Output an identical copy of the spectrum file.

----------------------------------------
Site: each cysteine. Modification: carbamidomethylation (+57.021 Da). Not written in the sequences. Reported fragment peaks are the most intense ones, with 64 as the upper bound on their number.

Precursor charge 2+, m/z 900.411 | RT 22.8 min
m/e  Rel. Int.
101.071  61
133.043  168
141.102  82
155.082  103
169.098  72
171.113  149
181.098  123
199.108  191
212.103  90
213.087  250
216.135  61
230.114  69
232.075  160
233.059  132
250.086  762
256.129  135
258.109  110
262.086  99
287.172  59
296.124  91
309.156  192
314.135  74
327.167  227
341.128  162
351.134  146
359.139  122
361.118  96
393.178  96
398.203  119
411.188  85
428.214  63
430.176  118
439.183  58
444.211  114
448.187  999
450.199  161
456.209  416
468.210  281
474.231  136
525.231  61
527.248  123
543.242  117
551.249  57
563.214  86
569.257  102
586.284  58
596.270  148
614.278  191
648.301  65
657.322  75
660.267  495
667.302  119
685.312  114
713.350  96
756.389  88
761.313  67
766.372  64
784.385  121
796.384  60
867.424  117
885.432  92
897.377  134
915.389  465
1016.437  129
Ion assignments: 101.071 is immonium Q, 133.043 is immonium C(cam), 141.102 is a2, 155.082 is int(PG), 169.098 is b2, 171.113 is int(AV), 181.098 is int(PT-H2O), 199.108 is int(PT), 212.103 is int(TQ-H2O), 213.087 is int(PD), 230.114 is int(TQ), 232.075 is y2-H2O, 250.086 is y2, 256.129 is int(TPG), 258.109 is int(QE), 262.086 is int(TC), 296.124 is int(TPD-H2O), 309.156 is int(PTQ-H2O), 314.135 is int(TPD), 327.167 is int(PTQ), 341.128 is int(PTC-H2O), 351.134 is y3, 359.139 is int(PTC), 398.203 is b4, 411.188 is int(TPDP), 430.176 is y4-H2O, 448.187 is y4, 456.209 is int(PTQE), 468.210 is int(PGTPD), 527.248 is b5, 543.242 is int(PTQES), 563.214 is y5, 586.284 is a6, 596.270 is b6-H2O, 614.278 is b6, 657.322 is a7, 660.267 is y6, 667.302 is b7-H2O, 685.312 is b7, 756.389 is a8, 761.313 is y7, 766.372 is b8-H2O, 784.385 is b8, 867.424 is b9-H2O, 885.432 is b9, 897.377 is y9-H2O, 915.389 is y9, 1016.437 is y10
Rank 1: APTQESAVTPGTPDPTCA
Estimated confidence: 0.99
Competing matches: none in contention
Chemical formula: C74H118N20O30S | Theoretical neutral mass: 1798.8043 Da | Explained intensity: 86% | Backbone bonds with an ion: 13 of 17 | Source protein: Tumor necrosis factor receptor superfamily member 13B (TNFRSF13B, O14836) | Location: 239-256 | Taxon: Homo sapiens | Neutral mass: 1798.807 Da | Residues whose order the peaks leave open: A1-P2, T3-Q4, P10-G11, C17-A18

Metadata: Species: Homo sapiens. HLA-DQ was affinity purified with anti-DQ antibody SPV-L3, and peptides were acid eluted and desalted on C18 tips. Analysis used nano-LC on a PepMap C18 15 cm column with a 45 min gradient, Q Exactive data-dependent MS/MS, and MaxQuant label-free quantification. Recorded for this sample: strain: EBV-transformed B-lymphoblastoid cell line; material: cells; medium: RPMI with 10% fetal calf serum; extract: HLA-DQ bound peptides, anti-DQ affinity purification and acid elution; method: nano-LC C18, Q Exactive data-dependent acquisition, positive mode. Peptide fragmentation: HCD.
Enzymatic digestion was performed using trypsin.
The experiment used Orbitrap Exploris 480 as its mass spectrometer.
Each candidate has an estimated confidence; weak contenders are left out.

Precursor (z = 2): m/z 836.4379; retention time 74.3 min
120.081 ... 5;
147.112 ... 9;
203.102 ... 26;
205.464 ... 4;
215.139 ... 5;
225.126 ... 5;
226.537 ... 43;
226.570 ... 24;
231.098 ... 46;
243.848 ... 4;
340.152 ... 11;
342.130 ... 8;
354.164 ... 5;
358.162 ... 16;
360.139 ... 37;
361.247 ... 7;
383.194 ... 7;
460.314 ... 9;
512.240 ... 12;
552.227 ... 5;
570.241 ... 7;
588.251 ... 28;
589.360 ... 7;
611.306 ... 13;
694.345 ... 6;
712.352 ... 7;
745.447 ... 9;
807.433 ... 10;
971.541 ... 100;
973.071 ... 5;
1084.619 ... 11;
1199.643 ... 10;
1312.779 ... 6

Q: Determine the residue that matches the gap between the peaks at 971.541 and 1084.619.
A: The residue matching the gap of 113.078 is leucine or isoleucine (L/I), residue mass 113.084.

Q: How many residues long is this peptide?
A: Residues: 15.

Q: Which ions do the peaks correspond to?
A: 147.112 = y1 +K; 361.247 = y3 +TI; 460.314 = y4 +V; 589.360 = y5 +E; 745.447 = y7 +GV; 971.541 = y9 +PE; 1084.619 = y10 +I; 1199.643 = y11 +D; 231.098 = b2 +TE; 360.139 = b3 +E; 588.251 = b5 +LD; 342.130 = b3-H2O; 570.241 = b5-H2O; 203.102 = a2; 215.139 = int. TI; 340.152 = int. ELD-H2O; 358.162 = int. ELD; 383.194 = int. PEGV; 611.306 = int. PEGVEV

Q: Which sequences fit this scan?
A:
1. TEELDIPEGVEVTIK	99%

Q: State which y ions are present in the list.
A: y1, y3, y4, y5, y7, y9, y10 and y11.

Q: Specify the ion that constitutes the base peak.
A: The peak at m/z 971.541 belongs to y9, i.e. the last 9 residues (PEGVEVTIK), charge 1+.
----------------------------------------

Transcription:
Site: each cysteine. Modification: carbamidomethylation (+57.021 Da). Not written in the sequences. Reported fragment peaks are the most intense ones, with 64 as the upper bound on their number.

Precursor charge 2+, m/z 900.411 | RT 22.8 min
m/e  Rel. Int.
101.071  61
133.043  168
141.102  82
155.082  103
169.098  72
171.113  149
181.098  123
199.108  191
212.103  90
213.087  250
216.135  61
230.114  69
232.075  160
233.059  132
250.086  762
256.129  135
258.109  110
262.086  99
287.172  59
296.124  91
309.156  192
314.135  74
327.167  227
341.128  162
351.134  146
359.139  122
361.118  96
393.178  96
398.203  119
411.188  85
428.214  63
430.176  118
439.183  58
444.211  114
448.187  999
450.199  161
456.209  416
468.210  281
474.231  136
525.231  61
527.248  123
543.242  117
551.249  57
563.214  86
569.257  102
586.284  58
596.270  148
614.278  191
648.301  65
657.322  75
660.267  495
667.302  119
685.312  114
713.350  96
756.389  88
761.313  67
766.372  64
784.385  121
796.384  60
867.424  117
885.432  92
897.377  134
915.389  465
1016.437  129
Ion assignments: 101.071 is immonium Q, 133.043 is immonium C(cam), 141.102 is a2, 155.082 is int(PG), 169.098 is b2, 171.113 is int(AV), 181.098 is int(PT-H2O), 199.108 is int(PT), 212.103 is int(TQ-H2O), 213.087 is int(PD), 230.114 is int(TQ), 232.075 is y2-H2O, 250.086 is y2, 256.129 is int(TPG), 258.109 is int(QE), 262.086 is int(TC), 296.124 is int(TPD-H2O), 309.156 is int(PTQ-H2O), 314.135 is int(TPD), 327.167 is int(PTQ), 341.128 is int(PTC-H2O), 351.134 is y3, 359.139 is int(PTC), 398.203 is b4, 411.188 is int(TPDP), 430.176 is y4-H2O, 448.187 is y4, 456.209 is int(PTQE), 468.210 is int(PGTPD), 527.248 is b5, 543.242 is int(PTQES), 563.214 is y5, 586.284 is a6, 596.270 is b6-H2O, 614.278 is b6, 657.322 is a7, 660.267 is y6, 667.302 is b7-H2O, 685.312 is b7, 756.389 is a8, 761.313 is y7, 766.372 is b8-H2O, 784.385 is b8, 867.424 is b9-H2O, 885.432 is b9, 897.377 is y9-H2O, 915.389 is y9, 1016.437 is y10
Rank 1: APTQESAVTPGTPDPTCA
Estimated confidence: 0.99
Competing matches: none in contention
Chemical formula: C74H118N20O30S | Theoretical neutral mass: 1798.8043 Da | Explained intensity: 86% | Backbone bonds with an ion: 13 of 17 | Source protein: Tumor necrosis factor receptor superfamily member 13B (TNFRSF13B, O14836) | Location: 239-256 | Taxon: Homo sapiens | Neutral mass: 1798.807 Da | Residues whose order the peaks leave open: A1-P2, T3-Q4, P10-G11, C17-A18

Metadata: Species: Homo sapiens. HLA-DQ was affinity purified with anti-DQ antibody SPV-L3, and peptides were acid eluted and desalted on C18 tips. Analysis used nano-LC on a PepMap C18 15 cm column with a 45 min gradient, Q Exactive data-dependent MS/MS, and MaxQuant label-free quantification. Recorded for this sample: strain: EBV-transformed B-lymphoblastoid cell line; material: cells; medium: RPMI with 10% fetal calf serum; extract: HLA-DQ bound peptides, anti-DQ affinity purification and acid elution; method: nano-LC C18, Q Exactive data-dependent acquisition, positive mode. Peptide fragmentation: HCD.
Enzymatic digestion was performed using trypsin.
The experiment used Orbitrap Exploris 480 as its mass spectrometer.
Each candidate has an estimated confidence; weak contenders are left out.

Precursor (z = 2): m/z 836.4379; retention time 74.3 min
120.081 ... 5;
147.112 ... 9;
203.102 ... 26;
205.464 ... 4;
215.139 ... 5;
225.126 ... 5;
226.537 ... 43;
226.570 ... 24;
231.098 ... 46;
243.848 ... 4;
340.152 ... 11;
342.130 ... 8;
354.164 ... 5;
358.162 ... 16;
360.139 ... 37;
361.247 ... 7;
383.194 ... 7;
460.314 ... 9;
512.240 ... 12;
552.227 ... 5;
570.241 ... 7;
588.251 ... 28;
589.360 ... 7;
611.306 ... 13;
694.345 ... 6;
712.352 ... 7;
745.447 ... 9;
807.433 ... 10;
971.541 ... 100;
973.071 ... 5;
1084.619 ... 11;
1199.643 ... 10;
1312.779 ... 6

Q: Determine the residue that matches the gap between the peaks at 971.541 and 1084.619.
A: The residue matching the gap of 113.078 is leucine or isoleucine (L/I), residue mass 113.084.

Q: How many residues long is this peptide?
A: Residues: 15.

Q: Which ions do the peaks correspond to?
A: 147.112 = y1 +K; 361.247 = y3 +TI; 460.314 = y4 +V; 589.360 = y5 +E; 745.447 = y7 +GV; 971.541 = y9 +PE; 1084.619 = y10 +I; 1199.643 = y11 +D; 231.098 = b2 +TE; 360.139 = b3 +E; 588.251 = b5 +LD; 342.130 = b3-H2O; 570.241 = b5-H2O; 203.102 = a2; 215.139 = int. TI; 340.152 = int. ELD-H2O; 358.162 = int. ELD; 383.194 = int. PEGV; 611.306 = int. PEGVEV

Q: Which sequences fit this scan?
A:
1. TEELDIPEGVEVTIK	99%

Q: State which y ions are present in the list.
A: y1, y3, y4, y5, y7, y9, y10 and y11.

Q: Specify the ion that constitutes the base peak.
A: The peak at m/z 971.541 belongs to y9, i.e. the last 9 residues (PEGVEVTIK), charge 1+.